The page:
Nothing exceptionally creative here, but the exercise does surface two things: (1) coins in your game should be of different sizes, and (2) size and value aren't necessarily proportional. The difference does much to instil realism in your campaign, and it's not as hard to handle as you might think.

So, any Millard Fillmore fans out there? How do you handle coin weights in your campaign?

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  1. deimos3428
    September 8th, 2010 at 16:54 | #1

    Fun fact: Nickels were designed to be worth precisely $0.01 per gram (they weigh exactly five grams), 200 coins per kilogram.

  2. September 8th, 2010 at 21:38 | #2

    @deimos3428 Ah, but $0.01 per gram of what? And don’t think I didn’t notice you trying to slip in some metric, there.

  3. deimos3428
    September 9th, 2010 at 11:35 | #3

    Yeah I did slip some metric in there, but I also had to research the American coins as the Canadian counterparts are *completely* different even though they have the same dimensions. What I find very interesting is that they purposely tied the coin’s value directly to its weight, and kept that valuation over the years against all reason. The composition has changed to try to cut costs, but the nickel is heavily undervalued even after that is taken into consideration. I felt like doing some math this morning…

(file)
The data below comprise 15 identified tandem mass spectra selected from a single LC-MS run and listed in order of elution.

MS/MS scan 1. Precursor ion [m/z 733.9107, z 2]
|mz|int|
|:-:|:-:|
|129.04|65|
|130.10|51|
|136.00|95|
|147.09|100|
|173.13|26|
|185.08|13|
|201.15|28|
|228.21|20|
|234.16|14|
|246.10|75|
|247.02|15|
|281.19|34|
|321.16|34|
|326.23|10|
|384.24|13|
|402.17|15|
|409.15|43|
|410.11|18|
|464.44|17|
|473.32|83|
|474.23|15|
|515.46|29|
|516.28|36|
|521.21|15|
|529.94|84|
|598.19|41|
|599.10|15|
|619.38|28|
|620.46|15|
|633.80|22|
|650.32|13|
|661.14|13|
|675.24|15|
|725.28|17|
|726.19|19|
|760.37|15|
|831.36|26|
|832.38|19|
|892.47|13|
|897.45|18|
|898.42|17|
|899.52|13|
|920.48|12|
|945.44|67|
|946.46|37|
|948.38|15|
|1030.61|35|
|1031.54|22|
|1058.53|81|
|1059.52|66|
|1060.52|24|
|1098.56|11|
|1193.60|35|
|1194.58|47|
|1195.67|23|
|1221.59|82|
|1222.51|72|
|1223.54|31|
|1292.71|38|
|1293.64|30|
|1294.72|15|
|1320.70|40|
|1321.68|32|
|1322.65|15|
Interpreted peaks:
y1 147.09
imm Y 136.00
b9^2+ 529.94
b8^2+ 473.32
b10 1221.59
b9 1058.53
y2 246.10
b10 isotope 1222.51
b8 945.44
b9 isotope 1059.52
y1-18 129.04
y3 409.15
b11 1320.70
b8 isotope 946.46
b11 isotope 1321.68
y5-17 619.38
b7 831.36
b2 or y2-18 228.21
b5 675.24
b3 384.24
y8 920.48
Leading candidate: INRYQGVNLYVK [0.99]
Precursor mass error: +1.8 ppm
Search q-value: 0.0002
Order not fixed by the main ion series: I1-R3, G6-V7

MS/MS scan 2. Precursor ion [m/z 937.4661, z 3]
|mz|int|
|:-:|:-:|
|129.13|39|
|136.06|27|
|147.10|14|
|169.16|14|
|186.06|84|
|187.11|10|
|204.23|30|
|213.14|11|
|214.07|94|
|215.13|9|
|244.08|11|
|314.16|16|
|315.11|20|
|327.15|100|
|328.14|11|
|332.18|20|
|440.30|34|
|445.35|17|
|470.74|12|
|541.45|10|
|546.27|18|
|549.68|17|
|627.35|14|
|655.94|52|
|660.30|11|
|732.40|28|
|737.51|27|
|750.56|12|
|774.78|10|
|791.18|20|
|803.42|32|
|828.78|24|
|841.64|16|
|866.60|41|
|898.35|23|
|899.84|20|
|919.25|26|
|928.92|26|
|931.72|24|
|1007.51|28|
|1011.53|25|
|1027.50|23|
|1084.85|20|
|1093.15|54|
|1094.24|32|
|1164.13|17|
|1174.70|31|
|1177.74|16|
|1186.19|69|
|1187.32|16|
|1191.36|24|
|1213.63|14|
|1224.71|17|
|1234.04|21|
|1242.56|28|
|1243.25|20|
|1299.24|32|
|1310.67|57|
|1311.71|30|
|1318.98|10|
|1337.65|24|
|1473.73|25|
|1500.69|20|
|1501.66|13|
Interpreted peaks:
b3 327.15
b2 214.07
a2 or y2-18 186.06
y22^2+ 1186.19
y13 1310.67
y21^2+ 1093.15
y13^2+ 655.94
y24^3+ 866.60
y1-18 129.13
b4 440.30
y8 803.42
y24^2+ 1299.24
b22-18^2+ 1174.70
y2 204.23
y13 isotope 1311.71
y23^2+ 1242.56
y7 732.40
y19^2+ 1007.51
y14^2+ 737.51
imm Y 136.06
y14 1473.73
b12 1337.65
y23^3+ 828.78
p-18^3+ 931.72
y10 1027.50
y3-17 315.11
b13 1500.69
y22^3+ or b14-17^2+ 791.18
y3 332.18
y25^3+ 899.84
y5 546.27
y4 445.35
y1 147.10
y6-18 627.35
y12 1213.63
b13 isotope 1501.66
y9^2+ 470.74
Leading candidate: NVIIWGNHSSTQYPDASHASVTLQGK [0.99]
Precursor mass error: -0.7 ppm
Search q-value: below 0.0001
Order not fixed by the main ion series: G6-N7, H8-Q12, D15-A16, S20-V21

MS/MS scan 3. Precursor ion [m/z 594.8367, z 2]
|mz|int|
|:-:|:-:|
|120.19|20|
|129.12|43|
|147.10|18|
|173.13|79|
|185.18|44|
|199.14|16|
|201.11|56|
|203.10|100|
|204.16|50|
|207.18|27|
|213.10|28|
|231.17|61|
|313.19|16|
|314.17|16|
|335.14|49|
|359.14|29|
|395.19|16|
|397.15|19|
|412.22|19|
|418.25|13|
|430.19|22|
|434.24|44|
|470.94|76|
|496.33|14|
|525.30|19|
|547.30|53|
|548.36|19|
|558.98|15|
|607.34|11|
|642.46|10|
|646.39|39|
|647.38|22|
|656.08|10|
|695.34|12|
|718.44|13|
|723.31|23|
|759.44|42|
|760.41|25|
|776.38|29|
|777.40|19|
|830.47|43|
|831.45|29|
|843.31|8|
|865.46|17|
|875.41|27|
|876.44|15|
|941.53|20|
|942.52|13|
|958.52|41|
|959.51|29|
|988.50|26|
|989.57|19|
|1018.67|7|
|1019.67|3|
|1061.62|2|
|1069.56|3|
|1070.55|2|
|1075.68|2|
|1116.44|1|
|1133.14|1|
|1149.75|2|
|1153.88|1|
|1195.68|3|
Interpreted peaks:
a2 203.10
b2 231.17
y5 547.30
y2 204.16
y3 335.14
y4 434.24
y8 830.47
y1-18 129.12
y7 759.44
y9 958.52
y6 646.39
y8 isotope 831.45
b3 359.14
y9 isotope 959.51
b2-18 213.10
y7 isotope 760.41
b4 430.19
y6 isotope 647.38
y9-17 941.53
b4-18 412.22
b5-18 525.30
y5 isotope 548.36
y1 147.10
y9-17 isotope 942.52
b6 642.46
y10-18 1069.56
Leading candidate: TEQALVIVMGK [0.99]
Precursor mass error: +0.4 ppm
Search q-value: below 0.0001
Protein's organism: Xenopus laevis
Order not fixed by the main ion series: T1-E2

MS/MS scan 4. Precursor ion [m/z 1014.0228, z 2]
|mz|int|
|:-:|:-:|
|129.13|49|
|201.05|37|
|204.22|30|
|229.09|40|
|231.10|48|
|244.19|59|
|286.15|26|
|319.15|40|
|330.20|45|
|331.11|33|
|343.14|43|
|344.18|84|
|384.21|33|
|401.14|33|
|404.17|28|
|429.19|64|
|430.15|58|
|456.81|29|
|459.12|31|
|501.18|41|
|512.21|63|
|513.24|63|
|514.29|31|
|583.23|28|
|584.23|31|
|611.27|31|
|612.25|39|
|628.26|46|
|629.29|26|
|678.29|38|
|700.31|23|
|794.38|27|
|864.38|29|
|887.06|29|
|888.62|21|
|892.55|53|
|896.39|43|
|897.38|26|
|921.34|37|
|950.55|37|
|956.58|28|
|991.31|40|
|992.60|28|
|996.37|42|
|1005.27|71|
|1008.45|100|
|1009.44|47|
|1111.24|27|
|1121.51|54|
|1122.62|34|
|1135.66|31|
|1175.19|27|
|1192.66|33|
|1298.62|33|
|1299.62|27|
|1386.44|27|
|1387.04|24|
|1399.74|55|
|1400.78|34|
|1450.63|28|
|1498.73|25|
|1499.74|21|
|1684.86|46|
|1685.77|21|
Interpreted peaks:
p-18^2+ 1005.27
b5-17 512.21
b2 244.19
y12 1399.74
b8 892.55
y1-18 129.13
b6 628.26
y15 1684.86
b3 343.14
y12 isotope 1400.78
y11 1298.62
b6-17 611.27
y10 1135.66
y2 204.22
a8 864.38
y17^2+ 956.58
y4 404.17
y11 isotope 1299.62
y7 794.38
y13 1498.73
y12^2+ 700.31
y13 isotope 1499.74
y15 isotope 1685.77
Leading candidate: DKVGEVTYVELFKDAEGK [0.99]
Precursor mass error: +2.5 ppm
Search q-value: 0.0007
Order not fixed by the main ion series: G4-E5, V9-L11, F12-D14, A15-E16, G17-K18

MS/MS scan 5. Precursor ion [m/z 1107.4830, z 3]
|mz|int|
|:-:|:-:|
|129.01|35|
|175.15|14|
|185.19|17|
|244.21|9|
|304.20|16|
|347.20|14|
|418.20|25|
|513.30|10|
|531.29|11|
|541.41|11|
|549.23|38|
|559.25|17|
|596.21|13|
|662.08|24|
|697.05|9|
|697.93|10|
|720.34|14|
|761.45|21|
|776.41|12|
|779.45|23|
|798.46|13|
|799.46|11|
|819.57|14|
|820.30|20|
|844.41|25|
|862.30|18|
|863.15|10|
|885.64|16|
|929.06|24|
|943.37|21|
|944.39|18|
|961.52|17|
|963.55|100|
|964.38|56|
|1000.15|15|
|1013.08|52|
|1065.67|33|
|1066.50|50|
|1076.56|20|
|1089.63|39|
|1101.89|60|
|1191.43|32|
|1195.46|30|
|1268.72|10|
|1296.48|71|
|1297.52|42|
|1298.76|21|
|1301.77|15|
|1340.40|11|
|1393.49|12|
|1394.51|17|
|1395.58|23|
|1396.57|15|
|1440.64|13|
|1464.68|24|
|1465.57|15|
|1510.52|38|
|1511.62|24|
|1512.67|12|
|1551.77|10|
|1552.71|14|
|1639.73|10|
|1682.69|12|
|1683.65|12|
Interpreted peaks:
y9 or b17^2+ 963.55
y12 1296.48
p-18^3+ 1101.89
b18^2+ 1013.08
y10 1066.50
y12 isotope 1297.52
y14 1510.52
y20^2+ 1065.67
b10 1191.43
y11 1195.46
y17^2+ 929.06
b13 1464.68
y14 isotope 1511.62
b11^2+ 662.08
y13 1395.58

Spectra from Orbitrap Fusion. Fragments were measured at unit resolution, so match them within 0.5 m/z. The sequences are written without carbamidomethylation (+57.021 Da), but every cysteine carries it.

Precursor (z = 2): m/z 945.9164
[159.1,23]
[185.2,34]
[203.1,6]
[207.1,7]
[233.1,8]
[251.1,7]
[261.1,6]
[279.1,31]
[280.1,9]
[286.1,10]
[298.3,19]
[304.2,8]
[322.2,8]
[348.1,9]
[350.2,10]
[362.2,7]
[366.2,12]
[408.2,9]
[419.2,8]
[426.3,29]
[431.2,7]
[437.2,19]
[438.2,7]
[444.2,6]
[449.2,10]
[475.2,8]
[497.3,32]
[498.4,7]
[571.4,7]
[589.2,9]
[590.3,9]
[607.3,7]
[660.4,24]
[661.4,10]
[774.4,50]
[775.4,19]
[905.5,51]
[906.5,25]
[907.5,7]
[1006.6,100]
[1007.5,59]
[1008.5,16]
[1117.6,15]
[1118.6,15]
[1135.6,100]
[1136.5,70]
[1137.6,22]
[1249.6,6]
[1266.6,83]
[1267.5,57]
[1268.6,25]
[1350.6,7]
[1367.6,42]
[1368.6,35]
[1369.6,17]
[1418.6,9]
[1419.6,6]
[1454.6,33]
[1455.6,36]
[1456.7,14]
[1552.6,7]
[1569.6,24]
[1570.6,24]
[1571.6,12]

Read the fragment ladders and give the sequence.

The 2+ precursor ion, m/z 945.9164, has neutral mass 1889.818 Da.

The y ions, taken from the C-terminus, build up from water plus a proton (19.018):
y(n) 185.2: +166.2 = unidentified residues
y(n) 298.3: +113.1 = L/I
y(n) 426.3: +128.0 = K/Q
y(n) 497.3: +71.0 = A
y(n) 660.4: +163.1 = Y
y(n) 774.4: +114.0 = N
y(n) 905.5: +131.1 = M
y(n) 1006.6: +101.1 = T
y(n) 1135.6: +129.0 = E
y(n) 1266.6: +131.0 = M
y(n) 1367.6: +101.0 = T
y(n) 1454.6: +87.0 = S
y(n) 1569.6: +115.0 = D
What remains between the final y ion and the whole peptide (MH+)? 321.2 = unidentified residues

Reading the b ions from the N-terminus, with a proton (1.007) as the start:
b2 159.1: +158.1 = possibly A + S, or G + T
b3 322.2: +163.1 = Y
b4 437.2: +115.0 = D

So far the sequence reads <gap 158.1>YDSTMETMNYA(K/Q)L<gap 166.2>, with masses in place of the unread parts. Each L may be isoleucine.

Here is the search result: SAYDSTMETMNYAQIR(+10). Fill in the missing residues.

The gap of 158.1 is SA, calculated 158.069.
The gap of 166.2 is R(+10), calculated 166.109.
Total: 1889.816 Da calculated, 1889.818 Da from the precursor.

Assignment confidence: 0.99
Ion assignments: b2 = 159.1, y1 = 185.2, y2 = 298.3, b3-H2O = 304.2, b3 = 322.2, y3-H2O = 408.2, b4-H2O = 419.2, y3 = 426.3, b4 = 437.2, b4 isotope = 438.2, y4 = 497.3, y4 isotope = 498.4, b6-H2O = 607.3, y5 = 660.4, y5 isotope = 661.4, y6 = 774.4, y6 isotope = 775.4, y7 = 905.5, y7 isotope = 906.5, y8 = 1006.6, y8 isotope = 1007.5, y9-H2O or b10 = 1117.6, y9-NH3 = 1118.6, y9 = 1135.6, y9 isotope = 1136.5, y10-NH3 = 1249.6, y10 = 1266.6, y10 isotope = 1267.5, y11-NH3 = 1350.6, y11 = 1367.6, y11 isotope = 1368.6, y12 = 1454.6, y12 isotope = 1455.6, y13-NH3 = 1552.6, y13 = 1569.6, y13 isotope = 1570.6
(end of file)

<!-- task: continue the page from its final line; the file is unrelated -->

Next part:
The 5g coin contains 3.75g of copper and 1.25g nickel, and is worth five cents. If a coin of the same size as the nickel with the composition of the dime, quarter, or half-dollar were made, that coin would have 4.583g copper, and 0.417g nickel and should be worth approximately 22 cents scaling the value by mass. That tells us that if nickel is considered a completely worthless substance, the 3.75g of copper in the actual coin should be worth about 18 cents alone! (To get it down to $0.05, nickel must be going for a whopping negative 14 cents per gram…I find that highly unlikely.)

    Back nearly on topic, I suspect Moldvay coins were meant to be a whole lot larger/heavier, and that the equal encumbrance thing was merely an abstract to handle the worst-case scenarios of gold and platinum.. With the exception of copper, the metals used (silver, electrum, gold, platinum) are all far more dense than cupronickel. Gold is about twice as dense as the cupronickel in the Eisenhower dollar, so 9-10 gold or platinum coins of that size per pound doesn’t seem so unreasonable.